Little actions…

Little actions repeated relentlessly result in big change. Don’t underestimate the importance of little multiplied by often.  (David Hieatt)

This is apparently the week when most of us fall off the resolution wagon. Life takes over, crises appear at work, and somehow we just can’t get to the gym for our spin-pilates-weights-swim-sauna routine we promised ourselves we’d do. 

A personal trainer I know said this is the week he looks forward to – one where it gets back to normal and he’s back to working with the serious ones. Not that the resolution-falterers were not serious, you understand. They just go all-in until the minute when something else gets in the way and go all-out.

Low interest rates

The quote from David Hieatt (of jeans fame…) is nothing new to any of us, is it? We all understand the principle of compound interest. Just the same way that investing becomes unappealing when the interest rate is low, so often in life the tiny daily steps don’t feel like they make any impact on moving us towards our goals, and so they’re easily discarded.

Is the problem to do with the size of the returns, or the size of the goal? Both probably. But mainly the goal. Yes, it must be ‘towards motivated’ rather than ‘away from’. Yes, it must be something we truly want for ourselves, and yes, we must be clear on how we’ll recognise progress. 

That’s a lot of ‘musterbation’ as Albert Ellis puts it! But it is more significant than all of them. It’s that the goal itself is wrong. If its focussed on what we want to have (a finely tuned physique, for example!) or do (holiday in the Maldives). These goals don’t light the fire, not really.

Better to be

What is better, and more effective to work on is who we need to be in order to do and have what we want. It may seem harder work initially but could actually turn out to be more straightforward.

If you have read ‘The Resilience Toolkit” then you’ll be aware that I’ve done a lot of running in my time. Not so much recently, but to a good standard once. This year, I’m starting to work towards a significant new running goal. But I’m not focussed on getting the training runs in (though a commitment to RED January is helping). I am not focussing on my leg strength, or times for my runs or my resting heart rate.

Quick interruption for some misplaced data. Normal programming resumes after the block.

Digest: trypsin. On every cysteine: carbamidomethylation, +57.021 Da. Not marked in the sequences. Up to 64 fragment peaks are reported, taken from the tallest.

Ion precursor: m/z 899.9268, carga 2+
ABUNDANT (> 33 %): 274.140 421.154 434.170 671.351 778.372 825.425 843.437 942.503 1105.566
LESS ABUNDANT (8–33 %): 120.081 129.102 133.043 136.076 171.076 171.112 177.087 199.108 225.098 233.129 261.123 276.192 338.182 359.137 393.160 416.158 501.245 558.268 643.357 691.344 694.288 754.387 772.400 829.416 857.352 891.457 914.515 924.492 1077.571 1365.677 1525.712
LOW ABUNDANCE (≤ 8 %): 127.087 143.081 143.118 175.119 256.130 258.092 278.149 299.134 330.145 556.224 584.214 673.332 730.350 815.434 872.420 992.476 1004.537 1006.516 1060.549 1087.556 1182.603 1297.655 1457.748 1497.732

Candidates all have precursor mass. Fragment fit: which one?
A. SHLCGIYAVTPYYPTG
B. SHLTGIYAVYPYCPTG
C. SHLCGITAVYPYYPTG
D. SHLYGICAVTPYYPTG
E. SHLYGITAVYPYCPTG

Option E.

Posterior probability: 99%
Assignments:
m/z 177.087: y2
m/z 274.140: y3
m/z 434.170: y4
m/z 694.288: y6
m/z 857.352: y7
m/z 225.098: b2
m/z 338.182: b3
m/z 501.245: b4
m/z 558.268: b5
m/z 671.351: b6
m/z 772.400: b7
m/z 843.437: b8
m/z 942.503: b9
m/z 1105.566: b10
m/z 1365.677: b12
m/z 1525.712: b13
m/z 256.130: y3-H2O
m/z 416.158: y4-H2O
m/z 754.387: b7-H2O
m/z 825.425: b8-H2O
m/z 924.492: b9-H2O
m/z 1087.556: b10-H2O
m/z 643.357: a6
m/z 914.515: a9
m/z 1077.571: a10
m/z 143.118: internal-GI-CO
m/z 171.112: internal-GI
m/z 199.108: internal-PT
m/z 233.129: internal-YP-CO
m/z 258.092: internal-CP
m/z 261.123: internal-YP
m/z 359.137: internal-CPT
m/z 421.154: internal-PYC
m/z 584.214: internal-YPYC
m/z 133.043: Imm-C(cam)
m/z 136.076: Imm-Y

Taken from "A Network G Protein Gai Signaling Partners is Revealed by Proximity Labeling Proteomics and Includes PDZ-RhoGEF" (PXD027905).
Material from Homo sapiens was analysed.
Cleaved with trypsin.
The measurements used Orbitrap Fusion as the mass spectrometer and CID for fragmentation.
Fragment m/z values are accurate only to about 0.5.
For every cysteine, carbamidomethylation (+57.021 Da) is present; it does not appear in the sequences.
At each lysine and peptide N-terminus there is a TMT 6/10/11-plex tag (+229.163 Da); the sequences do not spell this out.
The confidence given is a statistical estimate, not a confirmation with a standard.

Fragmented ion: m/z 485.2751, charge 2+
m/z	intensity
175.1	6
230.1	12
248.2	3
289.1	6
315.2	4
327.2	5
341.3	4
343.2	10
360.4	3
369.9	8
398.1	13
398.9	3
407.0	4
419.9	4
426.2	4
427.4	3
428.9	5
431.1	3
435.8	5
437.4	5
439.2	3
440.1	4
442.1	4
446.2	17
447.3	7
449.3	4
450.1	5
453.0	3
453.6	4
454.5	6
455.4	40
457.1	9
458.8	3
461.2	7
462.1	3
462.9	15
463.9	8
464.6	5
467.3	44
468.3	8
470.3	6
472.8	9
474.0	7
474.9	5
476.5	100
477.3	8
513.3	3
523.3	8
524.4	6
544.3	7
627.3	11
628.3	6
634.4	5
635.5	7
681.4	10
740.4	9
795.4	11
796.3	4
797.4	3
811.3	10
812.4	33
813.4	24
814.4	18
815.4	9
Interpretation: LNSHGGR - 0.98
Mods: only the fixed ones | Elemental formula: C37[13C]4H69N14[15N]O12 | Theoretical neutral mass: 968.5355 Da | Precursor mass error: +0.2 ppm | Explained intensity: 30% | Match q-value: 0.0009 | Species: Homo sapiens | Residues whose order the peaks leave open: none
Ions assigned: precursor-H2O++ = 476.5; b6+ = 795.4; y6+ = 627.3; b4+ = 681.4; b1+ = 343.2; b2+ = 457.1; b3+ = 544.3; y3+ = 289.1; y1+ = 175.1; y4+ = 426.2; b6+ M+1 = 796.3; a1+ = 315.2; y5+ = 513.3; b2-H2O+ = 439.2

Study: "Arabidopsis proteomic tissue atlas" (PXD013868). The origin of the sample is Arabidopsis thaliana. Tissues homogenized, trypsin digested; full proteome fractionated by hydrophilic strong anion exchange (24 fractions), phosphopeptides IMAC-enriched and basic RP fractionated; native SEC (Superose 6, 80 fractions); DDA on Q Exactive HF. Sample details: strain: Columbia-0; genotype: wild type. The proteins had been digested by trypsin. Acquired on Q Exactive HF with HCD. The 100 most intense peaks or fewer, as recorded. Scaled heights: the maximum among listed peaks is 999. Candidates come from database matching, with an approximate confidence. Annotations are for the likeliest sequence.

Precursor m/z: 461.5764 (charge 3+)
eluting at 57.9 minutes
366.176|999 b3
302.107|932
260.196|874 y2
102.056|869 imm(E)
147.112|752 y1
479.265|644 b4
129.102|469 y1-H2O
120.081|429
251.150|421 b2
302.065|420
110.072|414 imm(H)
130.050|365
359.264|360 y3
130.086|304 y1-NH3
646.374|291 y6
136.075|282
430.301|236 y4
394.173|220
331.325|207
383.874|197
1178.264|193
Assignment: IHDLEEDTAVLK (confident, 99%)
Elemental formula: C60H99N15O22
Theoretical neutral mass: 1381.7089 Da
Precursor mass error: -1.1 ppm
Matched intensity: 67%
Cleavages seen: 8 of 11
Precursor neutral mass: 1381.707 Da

Instead I have changed my language and thinking to “I’m a runner”. Now, the daily question is a simple one – “what would a runner do?”,  “When shall I get my training in today?” And “What does a runner have for a snack?” (certainly not another mince pie – though there is one left for a treat after todays session and then that’s it until December… sob…) 

This focus has meant that I went out in the dark and midst of a biblical-scale rainstorm the other night. Because that is what a runner does. Run. And if the day is packed (eg a recent workshop to deliver in Croydon required an early train to London) I worked out that I could get my 45 minutes by cycling to and from the railway station – which I was not thrilled about when I got back at 8:30 pm to find it raining!

Knock-on impact

These are small changes. It’s not been hard to make. But its already having an impact. Yes, my resting heart rate has fallen a bit, but I’m seeing that as a happy by-product of the focus rather than the goal itself. What is interesting is how being disciplined in one area is having a knock-on impact in other areas of life. Such as being able to get down to, and focus on, bigger tasks within my work. And it forces subtraction and this moves me towards the essential few key tasks, activities and behaviours mentioned in the last article.

So, rather than just stopping your drive towards that new year resolution, focus instead on who you want to be in 2020 and beyond. And keep it as small and simple as possible while just showing up every day as the new you-to-be. Before long you’ll do and have what you started off wanting, and probably more besides. 

Who are you going to be? Let me know, comment below…

That's all for today. If you've questions or comments, drop me a line below or get in touch.

About the Author Jonathan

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